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African Journal of Reproductive Health
Women's Health and Action Research Centre
ISSN: 1118-4841
Vol. 18, No. 1, 2014, pp. 93-101
Bioline Code: rh14010
Full paper language: English
Document type: Research Article
Document available free of charge

African Journal of Reproductive Health, Vol. 18, No. 1, 2014, pp. 93-101

 fr
Abdulrazaq, G; Kabir, S; Mohammad, S & Suleiman, H

Résumé

Les casernes de l'armée au Nigeria ont de faibles taux de prévalence contraceptive (CPR) et de nombreux enfants par famille. L'objectif de cette étude d'intervention qui implique 963 femmes mariées, est de déterminer l'impact de l'éducation de la santé sur la connaissance, les attitudes et les pratiques de la planification familiale chez les femmes mariées de la caserne. Le groupe d'intervention a participé à une conférence d’une durée de 50 minutes sur la santé et des démonstrations sur les méthodes de planification familiale. Dans le groupe d’intervention, le score moyen de la connaissance a augmenté considérablement, passant de 5,5 points à 7,8 points après l'intervention (t = 16,7281, p = 0.0000, df = 460). En outre, le CFCP a augmenté considérablement, passant de 11,8 % au départ à post- intervention de 22,4% (le χ2 de McNemar = 125.41, p = 0,0000). De telles modifications significatives n’ont été constatées dans le groupe témoin. Nous concluons que l'éducation de la santé est une intervention efficace pour améliorer la connaissance et les attitudes envers les contraceptifs et de leur utilisation chez les femmes mariées dans les casernes au Nigeria. Nous préconisons donc une éducation de la santé intense et soutenue pour remédier au faible CPR au Nigeria.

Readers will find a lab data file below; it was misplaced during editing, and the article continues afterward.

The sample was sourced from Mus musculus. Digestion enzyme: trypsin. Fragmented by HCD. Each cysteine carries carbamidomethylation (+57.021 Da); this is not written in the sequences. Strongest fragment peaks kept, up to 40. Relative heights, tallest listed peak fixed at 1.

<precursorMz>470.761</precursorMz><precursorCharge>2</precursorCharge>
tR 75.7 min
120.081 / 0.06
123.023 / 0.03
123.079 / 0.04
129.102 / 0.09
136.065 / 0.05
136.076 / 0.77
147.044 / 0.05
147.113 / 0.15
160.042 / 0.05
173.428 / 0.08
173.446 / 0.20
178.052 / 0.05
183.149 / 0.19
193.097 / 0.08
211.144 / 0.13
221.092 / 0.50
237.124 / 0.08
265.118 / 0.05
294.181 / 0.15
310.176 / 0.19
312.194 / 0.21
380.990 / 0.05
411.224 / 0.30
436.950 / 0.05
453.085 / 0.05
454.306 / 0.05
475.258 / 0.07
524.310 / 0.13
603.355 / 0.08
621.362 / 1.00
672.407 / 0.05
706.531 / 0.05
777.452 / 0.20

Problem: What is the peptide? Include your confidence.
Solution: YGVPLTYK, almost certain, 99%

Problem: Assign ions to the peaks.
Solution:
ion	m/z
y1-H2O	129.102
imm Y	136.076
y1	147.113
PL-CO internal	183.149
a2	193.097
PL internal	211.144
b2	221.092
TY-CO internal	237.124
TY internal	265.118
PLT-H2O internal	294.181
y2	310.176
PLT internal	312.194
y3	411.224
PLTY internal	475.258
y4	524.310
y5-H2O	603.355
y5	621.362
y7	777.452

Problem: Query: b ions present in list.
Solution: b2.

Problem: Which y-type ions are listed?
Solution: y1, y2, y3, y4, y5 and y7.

Mots Clés
impact; éducation; intervention; famille; planification; femmes

 
 en The Effect of Educational Intervention on Family Planning Knowledge, Attitudes,and Practices among Married Women in a Military Barrack in Northern Nigeria
Abdulrazaq, G; Kabir, S; Mohammad, S & Suleiman, H

Abstract

Army barracks in Nigeria have low contraceptive prevalence rates (CPRs) and many children per family. The aim of this interventional study, involving 963 married women, is to determine the impact of health education on family planning knowledge, attitudes, and practices among married barrack women. The intervention group attended a 50-minute health talk and demonstrations on family planning methods. In the intervention group, the mean knowledge score rose significantly, from 5.5 points to 7.8 points post-intervention (t = -16.7281, p = 0.0000, df = 460). In addition, the CPR increased significantly, from 11.8% at baseline to 22.4% post-intervention (McNemar’s χ2 = 125.41, p = 0.0000). Such significant changes were not noted in the control group. We conclude that health education is an effective intervention for improving knowledge about and attitudes towards contraceptives and their use among married women in military barracks in Nigeria. Intense and sustained health education is therefore recommended in addressing the low CPR in Nigeria.

Keywords
Impact; educational; intervention; family; planning; women

 
© African Journal of Reproductive Health
Alternative site location: http://www.ajrh.info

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